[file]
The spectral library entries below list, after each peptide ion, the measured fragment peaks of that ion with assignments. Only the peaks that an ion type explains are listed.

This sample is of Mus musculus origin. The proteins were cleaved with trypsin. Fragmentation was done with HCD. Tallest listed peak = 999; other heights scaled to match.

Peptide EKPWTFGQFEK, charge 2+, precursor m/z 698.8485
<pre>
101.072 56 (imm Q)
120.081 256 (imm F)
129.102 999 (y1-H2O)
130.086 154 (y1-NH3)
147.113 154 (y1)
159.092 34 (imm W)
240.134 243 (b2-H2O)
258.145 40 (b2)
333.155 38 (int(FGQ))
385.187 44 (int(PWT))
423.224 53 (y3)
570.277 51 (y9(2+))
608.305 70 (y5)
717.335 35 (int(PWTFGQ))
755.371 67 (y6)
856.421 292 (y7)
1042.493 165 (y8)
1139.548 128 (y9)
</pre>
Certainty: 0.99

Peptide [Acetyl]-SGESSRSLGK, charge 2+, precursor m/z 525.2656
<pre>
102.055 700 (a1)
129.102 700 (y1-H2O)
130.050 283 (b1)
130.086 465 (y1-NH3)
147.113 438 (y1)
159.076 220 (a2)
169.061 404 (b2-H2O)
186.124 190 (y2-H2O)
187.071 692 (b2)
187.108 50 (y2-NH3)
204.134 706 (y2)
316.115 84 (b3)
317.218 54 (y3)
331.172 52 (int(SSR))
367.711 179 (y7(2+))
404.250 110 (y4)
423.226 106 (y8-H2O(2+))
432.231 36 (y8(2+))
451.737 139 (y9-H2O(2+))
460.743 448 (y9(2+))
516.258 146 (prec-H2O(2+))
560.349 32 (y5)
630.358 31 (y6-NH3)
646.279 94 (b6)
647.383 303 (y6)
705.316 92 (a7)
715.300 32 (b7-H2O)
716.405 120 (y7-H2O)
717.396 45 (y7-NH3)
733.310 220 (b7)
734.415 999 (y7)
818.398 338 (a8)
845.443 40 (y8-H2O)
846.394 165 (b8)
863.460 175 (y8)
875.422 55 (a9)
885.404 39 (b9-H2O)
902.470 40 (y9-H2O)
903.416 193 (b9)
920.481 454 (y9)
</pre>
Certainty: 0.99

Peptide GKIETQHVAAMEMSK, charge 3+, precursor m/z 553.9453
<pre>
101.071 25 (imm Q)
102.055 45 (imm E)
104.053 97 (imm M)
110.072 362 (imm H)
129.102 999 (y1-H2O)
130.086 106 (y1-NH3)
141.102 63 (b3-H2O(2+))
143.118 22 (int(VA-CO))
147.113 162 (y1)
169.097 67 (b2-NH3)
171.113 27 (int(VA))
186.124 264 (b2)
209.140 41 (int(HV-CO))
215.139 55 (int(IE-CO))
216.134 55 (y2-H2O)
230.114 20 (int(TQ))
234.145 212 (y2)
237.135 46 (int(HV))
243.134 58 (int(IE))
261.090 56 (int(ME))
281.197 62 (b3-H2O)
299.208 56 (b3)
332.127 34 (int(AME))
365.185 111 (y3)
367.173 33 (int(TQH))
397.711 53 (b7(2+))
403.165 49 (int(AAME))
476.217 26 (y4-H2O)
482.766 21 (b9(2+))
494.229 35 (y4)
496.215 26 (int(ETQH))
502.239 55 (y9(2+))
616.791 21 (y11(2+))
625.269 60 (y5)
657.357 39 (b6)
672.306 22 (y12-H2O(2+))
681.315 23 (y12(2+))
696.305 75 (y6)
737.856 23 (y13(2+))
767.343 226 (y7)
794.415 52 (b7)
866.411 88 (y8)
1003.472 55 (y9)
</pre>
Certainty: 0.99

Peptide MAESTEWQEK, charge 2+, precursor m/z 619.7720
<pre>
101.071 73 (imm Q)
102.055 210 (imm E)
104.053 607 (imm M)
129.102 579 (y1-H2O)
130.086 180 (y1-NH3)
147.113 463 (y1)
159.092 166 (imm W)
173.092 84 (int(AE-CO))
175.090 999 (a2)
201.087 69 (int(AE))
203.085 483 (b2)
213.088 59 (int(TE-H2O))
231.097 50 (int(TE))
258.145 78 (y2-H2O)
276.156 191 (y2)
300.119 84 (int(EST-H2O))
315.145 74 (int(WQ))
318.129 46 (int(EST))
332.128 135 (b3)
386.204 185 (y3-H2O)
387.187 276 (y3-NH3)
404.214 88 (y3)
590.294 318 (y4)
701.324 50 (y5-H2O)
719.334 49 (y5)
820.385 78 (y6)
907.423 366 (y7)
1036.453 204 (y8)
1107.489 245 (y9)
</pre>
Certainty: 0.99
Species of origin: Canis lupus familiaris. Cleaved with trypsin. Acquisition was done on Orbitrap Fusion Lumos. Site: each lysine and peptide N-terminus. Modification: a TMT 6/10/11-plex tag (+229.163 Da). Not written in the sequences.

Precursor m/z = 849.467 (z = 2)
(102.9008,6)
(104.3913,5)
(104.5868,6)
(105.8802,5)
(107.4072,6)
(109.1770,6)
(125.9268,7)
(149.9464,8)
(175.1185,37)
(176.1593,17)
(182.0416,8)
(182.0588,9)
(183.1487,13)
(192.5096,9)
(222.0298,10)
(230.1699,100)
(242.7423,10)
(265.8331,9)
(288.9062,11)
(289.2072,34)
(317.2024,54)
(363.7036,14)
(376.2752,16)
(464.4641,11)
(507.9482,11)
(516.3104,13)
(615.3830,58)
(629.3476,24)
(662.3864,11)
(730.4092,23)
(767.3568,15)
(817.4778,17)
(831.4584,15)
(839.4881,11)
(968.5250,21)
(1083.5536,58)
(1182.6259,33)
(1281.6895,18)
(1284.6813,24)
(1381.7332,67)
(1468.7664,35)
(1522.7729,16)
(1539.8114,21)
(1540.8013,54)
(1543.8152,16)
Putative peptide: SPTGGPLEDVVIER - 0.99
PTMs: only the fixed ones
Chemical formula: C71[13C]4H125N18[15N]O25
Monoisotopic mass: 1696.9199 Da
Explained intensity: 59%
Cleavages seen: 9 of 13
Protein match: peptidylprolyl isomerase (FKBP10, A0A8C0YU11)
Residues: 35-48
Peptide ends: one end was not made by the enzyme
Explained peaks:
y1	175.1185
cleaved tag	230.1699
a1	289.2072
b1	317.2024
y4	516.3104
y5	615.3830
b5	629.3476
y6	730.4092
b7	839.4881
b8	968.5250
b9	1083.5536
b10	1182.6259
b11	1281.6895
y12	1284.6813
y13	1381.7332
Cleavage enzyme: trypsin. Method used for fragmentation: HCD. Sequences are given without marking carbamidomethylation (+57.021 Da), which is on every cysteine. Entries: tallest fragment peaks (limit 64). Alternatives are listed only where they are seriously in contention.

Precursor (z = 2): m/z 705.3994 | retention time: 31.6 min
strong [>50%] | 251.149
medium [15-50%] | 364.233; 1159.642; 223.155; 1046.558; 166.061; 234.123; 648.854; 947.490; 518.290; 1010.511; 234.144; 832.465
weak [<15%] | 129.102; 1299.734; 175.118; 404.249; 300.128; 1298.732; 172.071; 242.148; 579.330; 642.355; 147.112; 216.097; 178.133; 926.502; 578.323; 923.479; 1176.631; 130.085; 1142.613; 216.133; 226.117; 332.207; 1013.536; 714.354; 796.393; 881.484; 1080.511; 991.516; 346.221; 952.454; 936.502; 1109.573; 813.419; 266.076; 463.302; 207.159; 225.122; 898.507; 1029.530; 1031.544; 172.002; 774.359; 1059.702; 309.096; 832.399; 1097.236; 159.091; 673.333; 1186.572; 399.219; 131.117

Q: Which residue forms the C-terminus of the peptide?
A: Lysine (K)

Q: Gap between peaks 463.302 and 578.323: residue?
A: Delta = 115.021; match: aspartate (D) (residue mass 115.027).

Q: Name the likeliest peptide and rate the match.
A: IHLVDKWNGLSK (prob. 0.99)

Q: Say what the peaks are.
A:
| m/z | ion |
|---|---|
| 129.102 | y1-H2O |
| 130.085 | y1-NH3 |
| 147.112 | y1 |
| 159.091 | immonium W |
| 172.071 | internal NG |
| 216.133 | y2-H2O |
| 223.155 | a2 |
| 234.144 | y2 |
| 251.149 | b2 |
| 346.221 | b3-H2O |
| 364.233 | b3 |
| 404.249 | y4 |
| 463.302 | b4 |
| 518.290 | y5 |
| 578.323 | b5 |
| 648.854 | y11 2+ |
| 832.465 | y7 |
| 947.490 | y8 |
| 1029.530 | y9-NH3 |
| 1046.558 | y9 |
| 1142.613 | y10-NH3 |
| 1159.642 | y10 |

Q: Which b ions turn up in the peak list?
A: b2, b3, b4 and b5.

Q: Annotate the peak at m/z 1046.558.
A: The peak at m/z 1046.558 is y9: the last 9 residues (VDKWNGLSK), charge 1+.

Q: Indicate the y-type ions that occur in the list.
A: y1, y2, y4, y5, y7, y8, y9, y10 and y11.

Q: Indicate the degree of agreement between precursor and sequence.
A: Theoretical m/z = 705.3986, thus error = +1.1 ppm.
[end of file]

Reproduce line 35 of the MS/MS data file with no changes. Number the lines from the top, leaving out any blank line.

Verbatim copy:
187.071 692 (b2)